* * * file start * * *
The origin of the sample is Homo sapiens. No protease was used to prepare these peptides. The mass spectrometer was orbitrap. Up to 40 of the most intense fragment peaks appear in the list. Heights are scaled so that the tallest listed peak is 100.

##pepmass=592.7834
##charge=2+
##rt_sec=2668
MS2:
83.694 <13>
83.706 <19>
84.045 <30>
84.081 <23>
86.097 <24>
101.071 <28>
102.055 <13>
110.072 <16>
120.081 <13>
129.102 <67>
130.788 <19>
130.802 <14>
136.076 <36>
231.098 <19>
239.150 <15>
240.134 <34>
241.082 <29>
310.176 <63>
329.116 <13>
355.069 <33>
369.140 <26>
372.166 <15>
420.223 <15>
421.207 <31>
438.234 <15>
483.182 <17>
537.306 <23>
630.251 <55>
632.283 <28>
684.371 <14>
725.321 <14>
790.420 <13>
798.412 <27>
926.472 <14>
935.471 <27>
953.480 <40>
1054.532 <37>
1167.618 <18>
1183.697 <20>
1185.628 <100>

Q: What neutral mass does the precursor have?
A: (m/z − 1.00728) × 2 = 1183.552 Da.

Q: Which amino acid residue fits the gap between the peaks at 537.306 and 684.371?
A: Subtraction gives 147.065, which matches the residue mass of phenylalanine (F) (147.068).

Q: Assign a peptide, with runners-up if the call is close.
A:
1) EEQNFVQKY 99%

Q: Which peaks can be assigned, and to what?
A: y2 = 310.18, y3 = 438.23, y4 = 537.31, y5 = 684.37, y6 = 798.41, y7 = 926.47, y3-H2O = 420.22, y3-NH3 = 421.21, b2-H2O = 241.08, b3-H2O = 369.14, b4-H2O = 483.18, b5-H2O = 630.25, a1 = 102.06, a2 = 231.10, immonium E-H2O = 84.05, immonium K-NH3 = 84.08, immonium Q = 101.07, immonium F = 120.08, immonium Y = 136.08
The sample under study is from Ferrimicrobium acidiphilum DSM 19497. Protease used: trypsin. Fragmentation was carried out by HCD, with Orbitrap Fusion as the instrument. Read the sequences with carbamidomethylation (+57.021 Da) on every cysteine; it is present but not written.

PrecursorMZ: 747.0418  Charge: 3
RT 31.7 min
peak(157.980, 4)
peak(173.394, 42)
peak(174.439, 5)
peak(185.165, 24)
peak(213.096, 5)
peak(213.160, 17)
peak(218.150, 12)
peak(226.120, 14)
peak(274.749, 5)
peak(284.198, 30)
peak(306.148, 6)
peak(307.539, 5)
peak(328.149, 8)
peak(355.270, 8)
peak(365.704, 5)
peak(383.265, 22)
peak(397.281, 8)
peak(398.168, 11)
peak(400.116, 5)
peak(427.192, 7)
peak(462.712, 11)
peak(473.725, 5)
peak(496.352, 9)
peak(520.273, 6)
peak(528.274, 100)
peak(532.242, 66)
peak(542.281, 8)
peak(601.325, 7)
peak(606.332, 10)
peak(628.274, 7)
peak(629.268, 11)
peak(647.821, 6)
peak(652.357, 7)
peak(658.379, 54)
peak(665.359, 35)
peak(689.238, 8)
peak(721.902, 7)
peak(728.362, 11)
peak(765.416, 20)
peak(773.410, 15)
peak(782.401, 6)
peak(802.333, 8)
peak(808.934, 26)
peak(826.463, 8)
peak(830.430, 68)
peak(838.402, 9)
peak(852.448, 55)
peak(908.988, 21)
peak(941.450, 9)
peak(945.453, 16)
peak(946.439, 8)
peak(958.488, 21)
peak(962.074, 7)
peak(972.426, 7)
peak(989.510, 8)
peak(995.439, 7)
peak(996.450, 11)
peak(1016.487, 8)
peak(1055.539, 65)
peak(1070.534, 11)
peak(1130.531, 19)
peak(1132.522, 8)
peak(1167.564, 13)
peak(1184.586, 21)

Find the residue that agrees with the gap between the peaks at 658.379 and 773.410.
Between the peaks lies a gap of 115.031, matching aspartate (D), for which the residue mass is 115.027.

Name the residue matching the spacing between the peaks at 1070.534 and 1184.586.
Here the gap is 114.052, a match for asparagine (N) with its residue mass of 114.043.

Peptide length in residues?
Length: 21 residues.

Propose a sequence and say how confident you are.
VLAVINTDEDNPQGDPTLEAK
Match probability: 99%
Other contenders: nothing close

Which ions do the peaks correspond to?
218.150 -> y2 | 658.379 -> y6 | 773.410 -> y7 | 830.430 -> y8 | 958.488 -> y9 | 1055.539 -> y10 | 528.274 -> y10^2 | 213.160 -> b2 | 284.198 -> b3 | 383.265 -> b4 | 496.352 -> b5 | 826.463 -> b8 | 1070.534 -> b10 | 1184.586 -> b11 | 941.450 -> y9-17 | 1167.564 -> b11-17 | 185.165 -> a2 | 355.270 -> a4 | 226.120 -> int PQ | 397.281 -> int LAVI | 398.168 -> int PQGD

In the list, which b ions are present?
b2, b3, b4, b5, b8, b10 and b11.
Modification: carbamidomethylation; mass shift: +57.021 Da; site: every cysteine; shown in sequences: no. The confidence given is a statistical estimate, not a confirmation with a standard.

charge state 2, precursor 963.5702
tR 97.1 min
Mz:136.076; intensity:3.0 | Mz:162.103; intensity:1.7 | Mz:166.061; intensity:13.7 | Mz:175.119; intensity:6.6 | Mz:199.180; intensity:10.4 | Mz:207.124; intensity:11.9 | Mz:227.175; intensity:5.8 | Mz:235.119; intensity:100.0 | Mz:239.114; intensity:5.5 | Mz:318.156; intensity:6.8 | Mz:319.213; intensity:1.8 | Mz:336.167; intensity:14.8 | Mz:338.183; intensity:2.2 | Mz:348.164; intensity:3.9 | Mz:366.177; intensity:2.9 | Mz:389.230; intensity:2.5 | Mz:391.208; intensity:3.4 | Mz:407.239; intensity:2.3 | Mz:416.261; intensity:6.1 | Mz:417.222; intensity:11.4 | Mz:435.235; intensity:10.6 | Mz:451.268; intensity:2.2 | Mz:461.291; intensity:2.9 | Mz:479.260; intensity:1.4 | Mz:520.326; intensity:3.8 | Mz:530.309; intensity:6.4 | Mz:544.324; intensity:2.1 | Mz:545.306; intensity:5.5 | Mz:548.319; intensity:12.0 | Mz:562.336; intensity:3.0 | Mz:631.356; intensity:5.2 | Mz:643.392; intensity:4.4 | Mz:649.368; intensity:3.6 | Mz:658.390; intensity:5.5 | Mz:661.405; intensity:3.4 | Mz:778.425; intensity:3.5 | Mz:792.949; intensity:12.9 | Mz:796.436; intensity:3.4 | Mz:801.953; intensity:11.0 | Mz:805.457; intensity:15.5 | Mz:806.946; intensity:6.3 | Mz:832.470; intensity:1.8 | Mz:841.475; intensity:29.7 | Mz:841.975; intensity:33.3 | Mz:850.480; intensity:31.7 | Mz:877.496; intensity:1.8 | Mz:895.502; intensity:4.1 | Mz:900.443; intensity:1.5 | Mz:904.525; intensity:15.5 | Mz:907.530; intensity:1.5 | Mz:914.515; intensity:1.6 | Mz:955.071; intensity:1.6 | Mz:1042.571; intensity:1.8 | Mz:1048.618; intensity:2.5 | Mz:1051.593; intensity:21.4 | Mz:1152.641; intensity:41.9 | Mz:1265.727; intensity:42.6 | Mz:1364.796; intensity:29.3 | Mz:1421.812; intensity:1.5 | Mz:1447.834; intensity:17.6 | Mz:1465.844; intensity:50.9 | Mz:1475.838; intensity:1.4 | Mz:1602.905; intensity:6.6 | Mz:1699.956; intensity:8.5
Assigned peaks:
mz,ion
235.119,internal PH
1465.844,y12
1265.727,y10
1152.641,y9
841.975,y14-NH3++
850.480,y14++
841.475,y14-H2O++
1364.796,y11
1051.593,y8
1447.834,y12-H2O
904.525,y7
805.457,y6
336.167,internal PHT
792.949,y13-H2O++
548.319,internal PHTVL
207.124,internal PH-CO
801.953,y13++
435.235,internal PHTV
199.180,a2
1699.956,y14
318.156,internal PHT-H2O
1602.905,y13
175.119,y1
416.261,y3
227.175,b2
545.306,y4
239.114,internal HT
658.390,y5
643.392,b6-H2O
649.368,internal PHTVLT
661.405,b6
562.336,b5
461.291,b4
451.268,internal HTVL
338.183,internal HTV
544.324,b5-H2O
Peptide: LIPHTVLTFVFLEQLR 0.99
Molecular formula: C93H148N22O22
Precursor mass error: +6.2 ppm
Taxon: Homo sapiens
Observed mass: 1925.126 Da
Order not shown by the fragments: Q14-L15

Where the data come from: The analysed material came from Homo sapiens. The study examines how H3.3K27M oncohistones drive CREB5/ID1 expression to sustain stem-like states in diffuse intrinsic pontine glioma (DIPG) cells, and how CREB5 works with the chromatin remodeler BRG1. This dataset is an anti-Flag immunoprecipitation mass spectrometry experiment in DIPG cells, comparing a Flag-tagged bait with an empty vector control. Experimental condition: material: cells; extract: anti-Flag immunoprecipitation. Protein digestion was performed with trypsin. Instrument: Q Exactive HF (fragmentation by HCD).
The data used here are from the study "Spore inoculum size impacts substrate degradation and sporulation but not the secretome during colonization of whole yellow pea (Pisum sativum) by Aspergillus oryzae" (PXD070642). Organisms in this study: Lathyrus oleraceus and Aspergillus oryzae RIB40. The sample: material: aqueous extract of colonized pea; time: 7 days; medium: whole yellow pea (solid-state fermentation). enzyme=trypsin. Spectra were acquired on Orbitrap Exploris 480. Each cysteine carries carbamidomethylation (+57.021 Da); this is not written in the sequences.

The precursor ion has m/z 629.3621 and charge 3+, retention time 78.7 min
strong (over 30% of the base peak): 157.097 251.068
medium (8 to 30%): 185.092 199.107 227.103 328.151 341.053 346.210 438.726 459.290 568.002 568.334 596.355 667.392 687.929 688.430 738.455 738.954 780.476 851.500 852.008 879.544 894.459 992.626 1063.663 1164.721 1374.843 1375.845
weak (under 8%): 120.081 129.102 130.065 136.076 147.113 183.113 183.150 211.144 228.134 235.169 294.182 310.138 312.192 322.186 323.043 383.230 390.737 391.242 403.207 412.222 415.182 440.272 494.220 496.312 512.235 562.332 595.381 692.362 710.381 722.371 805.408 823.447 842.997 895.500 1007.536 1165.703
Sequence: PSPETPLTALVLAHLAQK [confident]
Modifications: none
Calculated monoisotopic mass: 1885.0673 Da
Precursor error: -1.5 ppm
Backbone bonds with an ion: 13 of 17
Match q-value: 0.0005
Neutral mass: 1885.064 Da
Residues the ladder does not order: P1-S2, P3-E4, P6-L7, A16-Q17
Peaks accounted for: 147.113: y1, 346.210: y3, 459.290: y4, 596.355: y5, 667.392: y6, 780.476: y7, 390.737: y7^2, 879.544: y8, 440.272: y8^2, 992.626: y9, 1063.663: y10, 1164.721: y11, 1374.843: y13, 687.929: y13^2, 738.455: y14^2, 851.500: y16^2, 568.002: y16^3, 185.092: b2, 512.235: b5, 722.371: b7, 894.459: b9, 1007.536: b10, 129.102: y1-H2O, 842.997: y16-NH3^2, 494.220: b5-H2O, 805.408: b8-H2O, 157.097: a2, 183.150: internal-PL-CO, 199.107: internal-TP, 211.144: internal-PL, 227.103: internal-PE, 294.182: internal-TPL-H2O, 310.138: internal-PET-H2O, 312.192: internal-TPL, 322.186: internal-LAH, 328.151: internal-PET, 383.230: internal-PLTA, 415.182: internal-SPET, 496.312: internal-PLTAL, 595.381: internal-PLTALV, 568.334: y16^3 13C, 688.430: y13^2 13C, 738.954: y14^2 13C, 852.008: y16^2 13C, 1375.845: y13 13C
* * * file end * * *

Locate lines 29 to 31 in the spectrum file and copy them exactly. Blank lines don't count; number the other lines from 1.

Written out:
421.207 <31>
438.234 <15>
483.182 <17>